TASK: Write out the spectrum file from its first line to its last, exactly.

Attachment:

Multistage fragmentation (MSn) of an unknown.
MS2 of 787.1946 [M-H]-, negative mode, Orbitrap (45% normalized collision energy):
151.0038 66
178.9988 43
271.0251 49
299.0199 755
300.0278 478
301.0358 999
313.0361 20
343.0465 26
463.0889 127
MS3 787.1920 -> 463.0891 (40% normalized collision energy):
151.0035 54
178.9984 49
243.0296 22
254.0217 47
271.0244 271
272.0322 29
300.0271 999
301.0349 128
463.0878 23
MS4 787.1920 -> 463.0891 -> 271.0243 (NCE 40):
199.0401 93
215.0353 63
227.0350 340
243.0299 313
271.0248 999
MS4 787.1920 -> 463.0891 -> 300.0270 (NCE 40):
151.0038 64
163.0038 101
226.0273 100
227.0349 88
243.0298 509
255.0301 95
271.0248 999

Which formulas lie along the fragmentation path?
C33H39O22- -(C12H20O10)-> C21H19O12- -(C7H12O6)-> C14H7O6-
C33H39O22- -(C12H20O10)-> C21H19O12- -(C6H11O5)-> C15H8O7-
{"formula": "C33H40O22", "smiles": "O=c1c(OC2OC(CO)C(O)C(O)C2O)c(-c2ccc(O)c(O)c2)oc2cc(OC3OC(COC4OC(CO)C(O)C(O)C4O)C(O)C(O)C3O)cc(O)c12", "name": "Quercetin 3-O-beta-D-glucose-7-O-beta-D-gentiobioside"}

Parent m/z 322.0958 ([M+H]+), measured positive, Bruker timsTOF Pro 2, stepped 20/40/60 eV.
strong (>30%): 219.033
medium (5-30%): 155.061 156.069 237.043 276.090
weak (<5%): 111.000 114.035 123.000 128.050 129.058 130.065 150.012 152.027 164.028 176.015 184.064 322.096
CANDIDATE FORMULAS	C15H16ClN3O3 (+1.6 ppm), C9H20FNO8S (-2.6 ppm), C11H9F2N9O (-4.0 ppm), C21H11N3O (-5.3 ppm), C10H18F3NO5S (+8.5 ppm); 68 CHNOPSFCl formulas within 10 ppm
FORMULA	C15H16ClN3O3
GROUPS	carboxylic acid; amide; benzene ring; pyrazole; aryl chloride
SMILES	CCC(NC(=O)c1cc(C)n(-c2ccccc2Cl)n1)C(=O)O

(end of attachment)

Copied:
Multistage fragmentation (MSn) of an unknown.
MS2 of 787.1946 [M-H]-, negative mode, Orbitrap (45% normalized collision energy):
151.0038 66
178.9988 43
271.0251 49
299.0199 755
300.0278 478
301.0358 999
313.0361 20
343.0465 26
463.0889 127
MS3 787.1920 -> 463.0891 (40% normalized collision energy):
151.0035 54
178.9984 49
243.0296 22
254.0217 47
271.0244 271
272.0322 29
300.0271 999
301.0349 128
463.0878 23
MS4 787.1920 -> 463.0891 -> 271.0243 (NCE 40):
199.0401 93
215.0353 63
227.0350 340
243.0299 313
271.0248 999
MS4 787.1920 -> 463.0891 -> 300.0270 (NCE 40):
151.0038 64
163.0038 101
226.0273 100
227.0349 88
243.0298 509
255.0301 95
271.0248 999

Which formulas lie along the fragmentation path?
C33H39O22- -(C12H20O10)-> C21H19O12- -(C7H12O6)-> C14H7O6-
C33H39O22- -(C12H20O10)-> C21H19O12- -(C6H11O5)-> C15H8O7-
{"formula": "C33H40O22", "smiles": "O=c1c(OC2OC(CO)C(O)C(O)C2O)c(-c2ccc(O)c(O)c2)oc2cc(OC3OC(COC4OC(CO)C(O)C(O)C4O)C(O)C(O)C3O)cc(O)c12", "name": "Quercetin 3-O-beta-D-glucose-7-O-beta-D-gentiobioside"}

Parent m/z 322.0958 ([M+H]+), measured positive, Bruker timsTOF Pro 2, stepped 20/40/60 eV.
strong (>30%): 219.033
medium (5-30%): 155.061 156.069 237.043 276.090
weak (<5%): 111.000 114.035 123.000 128.050 129.058 130.065 150.012 152.027 164.028 176.015 184.064 322.096
CANDIDATE FORMULAS	C15H16ClN3O3 (+1.6 ppm), C9H20FNO8S (-2.6 ppm), C11H9F2N9O (-4.0 ppm), C21H11N3O (-5.3 ppm), C10H18F3NO5S (+8.5 ppm); 68 CHNOPSFCl formulas within 10 ppm
FORMULA	C15H16ClN3O3
GROUPS	carboxylic acid; amide; benzene ring; pyrazole; aryl chloride
SMILES	CCC(NC(=O)c1cc(C)n(-c2ccccc2Cl)n1)C(=O)O